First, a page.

Nigeria is in a stagflation and this is what it means for all of us

Nigeria’s GDP numbers for the third quarter of 2022 indicate that the largest economy in Africa continues to experience stagflation coupled with a high unemployment rate.

The National Bureau of Statistics (NBS) reported last week that Nigeria’s real GDP grew at a slower pace of 2.25% in Q3 2022 compared to the 3.4% printed in the previous quarter and the 4.03% growth recorded in the corresponding period of 2021.

While the economy continues to grow at a tepid rate, the rising inflationary pressure has also remained unabated, translating to stagflation. The headline inflation in Nigeria averaged 20.31% in the third quarter of the year from 17.71% and 17.01% in Q2 2022 and Q3 2021 respectively.

What is stagflation? Stagflation, otherwise known as recession-inflation, just as the name suggests, refers to a period when slow economic growth coincides with a high inflation rate and high unemployment.

Nigeria’s real GDP growth has averaged 1.58% since Q1 2019 to date, recording a high of 5.01% in Q2 2021 only as a result of the base period effect from the 6.1% contraction recorded in the corresponding period of 2020.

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  • The NBS reported earlier in the month that the inflation rate hit a 17-year high of 21.09%, further weakening the purchasing power of Nigerians and forcing them to pay more for less.
  • The high level of inflation has pushed millions of Nigerians below the poverty line. According to the NBS, about 133 million Nigerians are multi-dimensionally poor, representing about 63% of the population.
  • Nairametrics reported earlier that Nigerians spent a monthly average of N9.51 trillion in living expenses, an increase of 14.4% year-on-year. This represents increased spending by average Nigerians due to the rising cost of goods and services.
  • Meanwhile, the unemployment rate as of Q4 2020 stood at 33.3%, with over 23 million Nigerians estimated to be without a job. The number could have risen since, considering the plethora of layoffs ravaging the tech industry in recent times.

Why the slow growth: According to the NBS, the slow growth is due to the base effects of the recession in 2020 and the challenging economic conditions impeding productive activities.

Surging energy costs has also affected the operations of many industries in the country, as many organizations have had to reduce working hours to cope.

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In context, data from the Central Bank of Nigeria showed that Nigeria’s Composite Purchasing Managers’ Index (PMI), which indicates the level of productive activities in the economy, fell below the 50 points threshold at 47.2 index points in August 2022, compared to 50.4 and 51.9 index points recorded in July and June 2022.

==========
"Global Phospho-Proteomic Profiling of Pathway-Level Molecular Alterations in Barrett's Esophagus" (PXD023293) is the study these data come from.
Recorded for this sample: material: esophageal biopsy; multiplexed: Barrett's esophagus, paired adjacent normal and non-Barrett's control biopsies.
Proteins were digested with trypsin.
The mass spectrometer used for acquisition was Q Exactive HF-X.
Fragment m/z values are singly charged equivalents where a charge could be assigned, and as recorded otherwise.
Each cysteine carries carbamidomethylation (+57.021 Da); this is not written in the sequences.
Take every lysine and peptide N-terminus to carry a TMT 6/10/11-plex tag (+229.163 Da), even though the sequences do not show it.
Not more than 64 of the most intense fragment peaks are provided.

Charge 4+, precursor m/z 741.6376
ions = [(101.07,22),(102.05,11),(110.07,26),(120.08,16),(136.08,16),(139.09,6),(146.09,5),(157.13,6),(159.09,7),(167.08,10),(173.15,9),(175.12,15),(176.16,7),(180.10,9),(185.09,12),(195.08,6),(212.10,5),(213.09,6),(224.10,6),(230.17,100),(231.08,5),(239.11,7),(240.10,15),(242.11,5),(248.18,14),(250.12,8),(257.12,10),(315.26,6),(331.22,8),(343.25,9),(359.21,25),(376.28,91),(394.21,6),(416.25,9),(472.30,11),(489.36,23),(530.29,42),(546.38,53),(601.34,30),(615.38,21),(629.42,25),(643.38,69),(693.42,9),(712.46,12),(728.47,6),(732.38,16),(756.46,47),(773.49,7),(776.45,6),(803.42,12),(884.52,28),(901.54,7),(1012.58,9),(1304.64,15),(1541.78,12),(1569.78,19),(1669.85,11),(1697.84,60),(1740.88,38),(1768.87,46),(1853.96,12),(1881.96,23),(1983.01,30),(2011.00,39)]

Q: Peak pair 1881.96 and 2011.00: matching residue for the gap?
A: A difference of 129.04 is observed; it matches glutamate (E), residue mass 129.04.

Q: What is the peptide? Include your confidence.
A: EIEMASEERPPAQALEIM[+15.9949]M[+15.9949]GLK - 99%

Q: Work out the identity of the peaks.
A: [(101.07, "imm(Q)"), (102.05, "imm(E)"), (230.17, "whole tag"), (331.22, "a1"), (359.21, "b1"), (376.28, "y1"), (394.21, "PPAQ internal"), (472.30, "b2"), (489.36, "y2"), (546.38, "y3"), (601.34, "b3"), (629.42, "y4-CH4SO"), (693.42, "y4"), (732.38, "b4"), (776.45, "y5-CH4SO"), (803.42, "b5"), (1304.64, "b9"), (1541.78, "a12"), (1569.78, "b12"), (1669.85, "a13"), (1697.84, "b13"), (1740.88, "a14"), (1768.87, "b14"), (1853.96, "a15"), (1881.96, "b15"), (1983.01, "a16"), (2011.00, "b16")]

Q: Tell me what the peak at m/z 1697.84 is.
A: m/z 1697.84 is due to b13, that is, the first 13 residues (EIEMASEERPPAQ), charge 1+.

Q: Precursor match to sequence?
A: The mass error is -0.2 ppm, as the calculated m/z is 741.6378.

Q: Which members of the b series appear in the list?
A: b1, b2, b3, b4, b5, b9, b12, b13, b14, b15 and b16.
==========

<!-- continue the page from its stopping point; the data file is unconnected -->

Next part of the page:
Furthermore, the contraction was due to a decline in production levels, new orders, inventory levels, employment levels and persisting shocks from the global economy associated with the Russia-Ukraine war and the unabating pandemic.

Countries often desire some level of inflation, although very low, as it also contributes to economic expansion. However, it becomes a problem the numbers grow rapidly and do not translate into a significant economic expansion.

Recent policy actions: The Central Bank has, however, adjusted the monetary policy rate multiple times this year to tame the rising inflation rate. Nigeria’s inflation rate has soared unabated amid depreciating currency, food supply shortages, and persistent energy crises.

The apex bank, through its monetary oversight, has increased the MPR by a cumulative 500 basis points between May and November 2022. Specifically, the MPR was increased to 16.5%, while the cash reserve requirement (CRR) was also increased to a minimum of 32.5%.

Also, the central bank introduced new naira notes for the N200, N500, and N1000 denominations, with a deadline of January 31st, 2023 for all Nigerians to deposit their old currency notes.

The Governor of CBN, Godwin Emefiel, noted that the volume of N500 and N1000 in circulation will be reduced in the long run.

How stagflation affects the economy: The state of stagflation in an economy could have adverse effects on the people and businesses operating in the country, as the cost of operations will surge while revenue remains relatively fixed. Some of the possible consequences of stagflation include but are not limited to the following:

  • Loss of jobs
  • More people fall into poverty
  • High unemployment rate as a result of layoffs
  • Lower wages
  • Discourage foreign investments
  • Further mass exodus/JAPA

How the government could tackle this: Considering that the factors contributing to the state of stagflation in the country can be attributed to both monetary and fiscal policies, it may require the joint effort of the CBN and the federal government to intervene and improve the state of the economy.

  • Deregulation/subsidy removal: Removing the subsidy on the consumption of petrol in the country could be positive in presenting the industry as a viable destination for foreign investors, which would improve create more jobs and increase economic activities in the sector.
  • Tackle infrastructure deficit: Lack of good roads, and health facilities, amongst other facilities are factors impeding the growth of the economy. If the government invests more in capital projects, this would reflect on the performance of the economy as well as remove the bottlenecks affecting the prices of goods and services.
  • Fighting inflation using monetary tools: The CBN has been adjusting the monetary tools to fight inflation.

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